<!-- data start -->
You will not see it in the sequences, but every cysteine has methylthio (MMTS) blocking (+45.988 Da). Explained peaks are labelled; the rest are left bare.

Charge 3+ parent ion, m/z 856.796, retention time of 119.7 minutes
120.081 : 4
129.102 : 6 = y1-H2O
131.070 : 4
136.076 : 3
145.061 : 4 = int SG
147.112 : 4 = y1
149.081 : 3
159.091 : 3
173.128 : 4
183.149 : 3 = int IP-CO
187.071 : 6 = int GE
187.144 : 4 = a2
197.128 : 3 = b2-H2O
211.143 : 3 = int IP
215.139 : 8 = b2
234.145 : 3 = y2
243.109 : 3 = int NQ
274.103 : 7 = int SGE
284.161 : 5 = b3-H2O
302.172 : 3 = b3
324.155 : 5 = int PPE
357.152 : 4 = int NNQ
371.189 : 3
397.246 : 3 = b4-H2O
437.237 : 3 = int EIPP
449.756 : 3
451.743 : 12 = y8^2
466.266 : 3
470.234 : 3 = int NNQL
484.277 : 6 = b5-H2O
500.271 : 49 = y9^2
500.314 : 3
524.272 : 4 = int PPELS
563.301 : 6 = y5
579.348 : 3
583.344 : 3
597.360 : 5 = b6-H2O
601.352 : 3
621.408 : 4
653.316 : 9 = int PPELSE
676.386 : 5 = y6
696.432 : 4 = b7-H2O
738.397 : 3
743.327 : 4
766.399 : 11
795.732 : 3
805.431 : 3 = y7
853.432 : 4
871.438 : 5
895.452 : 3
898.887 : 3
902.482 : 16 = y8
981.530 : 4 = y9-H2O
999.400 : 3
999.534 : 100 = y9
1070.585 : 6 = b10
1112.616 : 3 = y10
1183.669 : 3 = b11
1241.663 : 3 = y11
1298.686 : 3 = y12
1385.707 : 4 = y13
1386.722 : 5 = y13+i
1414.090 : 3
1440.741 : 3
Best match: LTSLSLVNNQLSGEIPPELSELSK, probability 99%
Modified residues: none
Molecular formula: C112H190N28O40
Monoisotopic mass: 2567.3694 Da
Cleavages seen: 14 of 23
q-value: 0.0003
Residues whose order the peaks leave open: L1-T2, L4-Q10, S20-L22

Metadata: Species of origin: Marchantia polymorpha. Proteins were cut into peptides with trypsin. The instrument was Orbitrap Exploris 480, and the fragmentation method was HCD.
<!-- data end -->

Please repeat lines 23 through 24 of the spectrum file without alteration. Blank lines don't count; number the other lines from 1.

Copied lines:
324.155 : 5 = int PPE
357.152 : 4 = int NNQ